Back around 1982, I was hired by Sirius Software to design and program games for the Atari 2600. Sirius had originally planned to not only develop the games, but to manufacture and publish them. Since they already published computer games on floppy disks, this didn’t seem like an unreasonable leap. But somewhere along the way, they discovered that the publishing side of the cartridge business would require a substantial amount money. So they found a partner who had an abundance of cash and a desire to be a game publisher. All of a sudden, though I was still an employee of Sirius, I was actually designing games for Fox Games, a division of 20th Century Fox. In retrospect, this was a positive event, since the change meant Sirius took longer to go out of business than they would have without a partner.
Soon after I started working on my first game, we were invited to a premier screening of two Fox movies, to see if we wanted to use either for a game. I caught a ride to the theater with one of my co-workers, Mark Turmell, who’d just bought a Porsche. That’s not relevant, but I love to name drop.
One of the movies we saw at the preview, Six Pack, had potential. It was about a group of kids and a crusty racer. While the idea of doing a racing game was fun, this was the Atari 2600, which was slightly limited in it’s graphics, memory, and processor speed. (Though our team leader, Larry Miller, went on to write the great racing game, Enduro, for Activision.)
The other movie we saw that afternoon was so inappropriate for our needs, I want to ease into my description of it rather than just blurting out the details. Remember, we were writing video games for a system that was mostly pitched to kids and families. Okay. The 2600 was a game system for the whole family. Keep that in mind. Ready? The movie was The Entity. If you remember it, you can picture my reaction as I sat in that auditorium, having been brought there for the purpose of finding game-worthy material. For those of you who missed this cinematic gem, it’s about a woman who was repeatedly raped by an invisible spirit. Yup. Can you picture how that would translate into a video game? Mommy — why is my joystick slippery? So that was my first taste of the Hollywood glory. But things got better.
For one thing, Fox had money. Which meant they could afford TV ads. I totally lucked out. The ad for my first game was made by the same genius who made Tron. I’ll be the first to admit that the ad was way better than the game. Though the game did include some nice features, like two-player same-screen co-op (because I love hyphenate words), and a pause switch.
At one point, we were told we could base a game on any movie in the Fox catalog. Yeah — any movie. Take what you want. Being a science-fiction fan, I instantly claimed Fantastic Voyage as my own. For those of you who have never seen the movie or read Isaac Asimov’s novel, the story involves injecting a miniaturized crew and submarine into a human body, so the crew can perform delicate brain surgery. Remember — this is for the Atari 2600. So the artery was represented as a parallel pair of jagged lines. The player’s ship had to blast through clots, bacteria, and other hazards. It could regain health by shooting enzymes, which I represented as tiny keys, in homage to what I’d learned in high school biology. The game got progressively harder, mostly by narrowing the arteries. (I guess that’s better than getting progressively narrower by hardening the arteries.)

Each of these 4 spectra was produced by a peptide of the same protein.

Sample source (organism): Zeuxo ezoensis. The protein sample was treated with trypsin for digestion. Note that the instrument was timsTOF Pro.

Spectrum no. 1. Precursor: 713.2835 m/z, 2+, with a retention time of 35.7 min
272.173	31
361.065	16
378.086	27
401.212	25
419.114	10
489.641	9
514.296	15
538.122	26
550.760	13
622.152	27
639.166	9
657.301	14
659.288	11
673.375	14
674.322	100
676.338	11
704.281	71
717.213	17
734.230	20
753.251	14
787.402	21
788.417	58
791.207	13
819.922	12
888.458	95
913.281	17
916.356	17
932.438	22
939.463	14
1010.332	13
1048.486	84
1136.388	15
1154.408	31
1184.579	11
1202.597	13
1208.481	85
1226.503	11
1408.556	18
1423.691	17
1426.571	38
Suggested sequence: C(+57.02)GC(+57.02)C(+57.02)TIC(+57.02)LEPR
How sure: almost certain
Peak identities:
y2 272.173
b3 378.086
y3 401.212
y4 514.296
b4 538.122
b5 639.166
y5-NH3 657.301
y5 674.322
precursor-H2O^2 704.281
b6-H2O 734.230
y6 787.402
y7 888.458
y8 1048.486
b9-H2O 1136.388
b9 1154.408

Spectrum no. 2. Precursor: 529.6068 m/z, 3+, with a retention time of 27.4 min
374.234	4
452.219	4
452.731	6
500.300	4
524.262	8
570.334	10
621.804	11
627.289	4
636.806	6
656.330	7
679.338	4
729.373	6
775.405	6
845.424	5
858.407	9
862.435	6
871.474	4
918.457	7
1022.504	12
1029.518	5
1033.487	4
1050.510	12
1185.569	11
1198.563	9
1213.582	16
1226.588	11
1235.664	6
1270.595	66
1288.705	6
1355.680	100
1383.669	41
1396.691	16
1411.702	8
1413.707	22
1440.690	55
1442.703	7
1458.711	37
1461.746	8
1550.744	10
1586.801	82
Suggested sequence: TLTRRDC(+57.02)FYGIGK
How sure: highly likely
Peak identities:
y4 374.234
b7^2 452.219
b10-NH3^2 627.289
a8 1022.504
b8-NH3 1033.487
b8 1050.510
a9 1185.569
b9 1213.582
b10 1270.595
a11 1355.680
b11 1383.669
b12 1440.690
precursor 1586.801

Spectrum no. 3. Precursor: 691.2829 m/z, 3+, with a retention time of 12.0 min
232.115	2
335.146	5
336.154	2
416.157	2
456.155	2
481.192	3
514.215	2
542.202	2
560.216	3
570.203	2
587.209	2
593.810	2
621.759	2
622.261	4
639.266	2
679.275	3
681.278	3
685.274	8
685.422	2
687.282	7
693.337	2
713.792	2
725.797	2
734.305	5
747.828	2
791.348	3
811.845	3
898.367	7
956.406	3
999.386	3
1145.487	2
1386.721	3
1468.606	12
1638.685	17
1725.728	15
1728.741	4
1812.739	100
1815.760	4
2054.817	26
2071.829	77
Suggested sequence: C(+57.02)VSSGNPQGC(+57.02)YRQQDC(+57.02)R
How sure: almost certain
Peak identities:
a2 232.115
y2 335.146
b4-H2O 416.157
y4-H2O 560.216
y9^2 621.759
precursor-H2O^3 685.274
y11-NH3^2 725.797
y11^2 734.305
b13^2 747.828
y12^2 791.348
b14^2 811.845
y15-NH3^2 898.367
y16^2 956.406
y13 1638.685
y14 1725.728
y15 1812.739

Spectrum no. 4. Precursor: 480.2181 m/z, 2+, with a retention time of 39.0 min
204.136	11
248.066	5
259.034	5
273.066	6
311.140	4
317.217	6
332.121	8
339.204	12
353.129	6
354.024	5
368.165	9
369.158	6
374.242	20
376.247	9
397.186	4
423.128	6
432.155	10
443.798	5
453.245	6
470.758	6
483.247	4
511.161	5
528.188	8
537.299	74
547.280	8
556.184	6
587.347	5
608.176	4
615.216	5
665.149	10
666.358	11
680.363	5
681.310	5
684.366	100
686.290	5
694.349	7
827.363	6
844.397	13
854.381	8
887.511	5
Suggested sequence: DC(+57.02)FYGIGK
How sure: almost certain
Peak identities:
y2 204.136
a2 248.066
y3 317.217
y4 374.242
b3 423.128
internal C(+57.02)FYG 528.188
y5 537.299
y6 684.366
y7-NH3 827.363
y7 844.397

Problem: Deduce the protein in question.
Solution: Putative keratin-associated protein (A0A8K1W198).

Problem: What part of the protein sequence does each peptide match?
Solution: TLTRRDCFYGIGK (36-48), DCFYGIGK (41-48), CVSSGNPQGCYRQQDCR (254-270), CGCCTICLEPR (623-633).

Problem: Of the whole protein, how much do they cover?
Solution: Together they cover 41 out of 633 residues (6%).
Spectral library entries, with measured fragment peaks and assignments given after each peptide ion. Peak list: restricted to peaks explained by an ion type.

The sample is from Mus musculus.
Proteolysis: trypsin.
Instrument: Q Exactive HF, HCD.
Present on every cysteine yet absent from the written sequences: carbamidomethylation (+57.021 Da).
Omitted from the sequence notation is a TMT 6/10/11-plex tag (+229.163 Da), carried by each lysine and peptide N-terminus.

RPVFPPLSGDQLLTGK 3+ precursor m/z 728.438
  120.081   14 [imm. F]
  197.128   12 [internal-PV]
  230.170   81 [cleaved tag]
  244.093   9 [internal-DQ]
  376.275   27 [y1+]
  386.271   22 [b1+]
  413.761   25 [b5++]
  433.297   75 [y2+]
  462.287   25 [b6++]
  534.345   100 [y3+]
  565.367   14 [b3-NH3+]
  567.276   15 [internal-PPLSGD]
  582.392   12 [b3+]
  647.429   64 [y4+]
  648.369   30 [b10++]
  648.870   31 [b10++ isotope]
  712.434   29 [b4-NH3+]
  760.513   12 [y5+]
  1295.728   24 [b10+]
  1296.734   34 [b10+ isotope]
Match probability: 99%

My next game was named after Flash Gordon, though the connection was pretty slender. Okay — the connection didn’t really exist, except that the game was set in space. A third game, which I had given some sort of slick name like Alpha Mission, was renamed by Fox after a film nobody had ever seen, Space Master X-7. I wasn’t happy about the name, but I was definitely happy about what happened next, because it gave me my greatest piece of nerd credibility. The game had a bit (okay — eight bit) part in Revenge of the Nerds. One of the characters plays it after they get kicked out of their dorm. The game itself was fairly slick. I was trying to emulate the vector-graphics look from classic coin-op games such as Asteroids. For the 2600, it was a pretty nice piece of programming.
Later on, I had a chance to go in the opposite direction. Absolute Entertainment had put together a simulated video game for the movie, Toys. The simulation was created by merging displays from two Super Nintendos. Eventually, I was one of the programmers asked to help create an actual SNES version of game.
I had another brush with the movies years later, when I was offered the chance to write three spinoff novels based on the Lost in Space movie. This offer was made before the movie was released, and before I escaped from my starving-author years. So I had a bit of incentive to take the deal. But I had a feeling it would not be a rewarding project, so I declined the offer. Sometimes, you guess right.
As for my option experiences with my own novels, there’s not much to tell. I’ve had inquiries, and couple near misses, but nothing has crossed the border, yet, from fuel for my daydreams to cash in the bank. But who knows? If I can get the honor of bringing a classic novel by Isaac Asimov to the glory of the 160-pixel four-color screen, anything can happen.
Guest post written by author David Lubar. He has written numerous books and is also an electronic game programmer, who programmed Super Breakout for the Nintendo Game Boy, and Frogger for both the SNES and Game Boy. As a game designer, he designed the game Frogger 2: Swampy’s Revengefor the Nintendo Game Boy Color. He is also known for his Nathan Abercrombie, Accidental Zombie series.